When is the colour red used in tactile paving?

Visual contrast is a very important part of navigating the world for the visually impaired. There’s only a very small percentage of the visually impaired population that has zero vision, the majority have enough visual acuity to detect changes in colour and contrast.

This is why contrasting colours are vital for consideration when laying tactile studs, strips and paving, and why the Department of Transport has outlined rules around the use of various colours. Arguably, the most important of these colours being red.

Since 1981 the colour red has been established as the primary colour for controlled crossings. A controlled crossing is a pedestrian crossing that prioritises pedestrians, cyclists, and horse riders and usually has an electronic crossing signal to halt the flow of traffic. The two main types of controlled crossings are signal-controlled and give-way crossings.

Types of controlled crossings:

  • Give-way Crossings
    • Zebra Crossings – Drivers are instructed to give way to any pedestrians at the crossing
    • Parallel Crossings – Where there is a need for a crossing for both pedestrians and cyclists but a Toucan crossing can’t be justified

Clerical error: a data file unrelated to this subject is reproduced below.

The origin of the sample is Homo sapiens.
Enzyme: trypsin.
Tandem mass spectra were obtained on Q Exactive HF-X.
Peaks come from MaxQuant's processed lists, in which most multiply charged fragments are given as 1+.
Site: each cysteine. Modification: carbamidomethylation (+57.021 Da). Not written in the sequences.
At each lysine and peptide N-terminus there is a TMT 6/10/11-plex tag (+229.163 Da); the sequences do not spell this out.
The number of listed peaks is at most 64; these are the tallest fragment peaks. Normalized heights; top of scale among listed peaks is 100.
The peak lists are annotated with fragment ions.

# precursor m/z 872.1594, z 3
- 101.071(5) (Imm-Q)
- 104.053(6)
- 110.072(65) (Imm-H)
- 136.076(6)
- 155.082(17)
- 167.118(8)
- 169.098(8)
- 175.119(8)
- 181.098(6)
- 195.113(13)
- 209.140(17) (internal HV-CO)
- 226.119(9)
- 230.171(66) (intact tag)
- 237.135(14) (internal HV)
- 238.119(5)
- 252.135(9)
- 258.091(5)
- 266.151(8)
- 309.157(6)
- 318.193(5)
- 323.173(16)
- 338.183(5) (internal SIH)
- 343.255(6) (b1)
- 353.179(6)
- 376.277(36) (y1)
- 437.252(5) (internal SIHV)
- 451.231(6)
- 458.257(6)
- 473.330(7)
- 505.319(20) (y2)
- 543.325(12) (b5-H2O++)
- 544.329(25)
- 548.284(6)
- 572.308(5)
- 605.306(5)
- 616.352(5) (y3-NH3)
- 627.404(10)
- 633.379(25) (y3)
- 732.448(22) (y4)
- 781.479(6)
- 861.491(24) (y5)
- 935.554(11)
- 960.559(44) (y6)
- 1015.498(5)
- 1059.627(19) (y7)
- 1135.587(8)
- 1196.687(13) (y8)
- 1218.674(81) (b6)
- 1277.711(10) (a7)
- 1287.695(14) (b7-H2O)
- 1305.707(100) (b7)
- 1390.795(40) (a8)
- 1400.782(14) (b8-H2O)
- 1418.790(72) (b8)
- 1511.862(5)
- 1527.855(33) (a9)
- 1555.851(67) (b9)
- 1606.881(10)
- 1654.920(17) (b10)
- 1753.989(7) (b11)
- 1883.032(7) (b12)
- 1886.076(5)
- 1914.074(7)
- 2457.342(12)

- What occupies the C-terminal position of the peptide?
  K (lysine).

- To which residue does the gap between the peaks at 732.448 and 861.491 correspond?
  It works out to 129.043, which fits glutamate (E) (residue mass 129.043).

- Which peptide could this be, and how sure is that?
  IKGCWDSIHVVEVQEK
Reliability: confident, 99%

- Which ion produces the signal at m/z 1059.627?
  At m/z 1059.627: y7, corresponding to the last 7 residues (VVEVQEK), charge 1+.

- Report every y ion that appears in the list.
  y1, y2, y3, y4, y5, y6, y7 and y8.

• Signal-controlled Crossings
    • Toucan Crossings – Allowing both cyclists and pedestrians to cross simultaneously
    • Pedex Crossings – Far-sided signal-controlled crossings
    • Puffin Crossings – Near-sided signal-controlled crossings
    • Equestrian Crossings – Crossings that allow horses and their riders to cross dual carriageways
    • Traffic signal junctions

Controlled crossings are demarcated with red blister paving leading up to the crossing on both sides of the road. It’s this use of the colour red that informs the visually impaired that the crossing is controlled and that they can cross with assistance. For this reason, the Department of Transport has prohibited the use of red on any other kind of crossing.

If an area around a controlled crossing has a red surrounding, for example, red tiles, it is recommended that the area where the blister paving is to be installed should be separated from the surrounding surface with a contrasting border (150mm wide). This is again to provide the necessary contrast for those that are visually impaired.

Uncontrolled crossings, however, can diverge from the usual use of buff yellow paving with special permission from the local governing body. In some circumstances such as, in direct proximity to a listed building, in conservation areas, or in some locations where an alternate colour paving is necessary to maintain the local aesthetic, these rules may be relaxed. This rule relaxation for uncontrolled crossings, and lack of flexibility in the use of the colour red, highlights the importance of the colour red in communicating information about the crossing that’s being approached.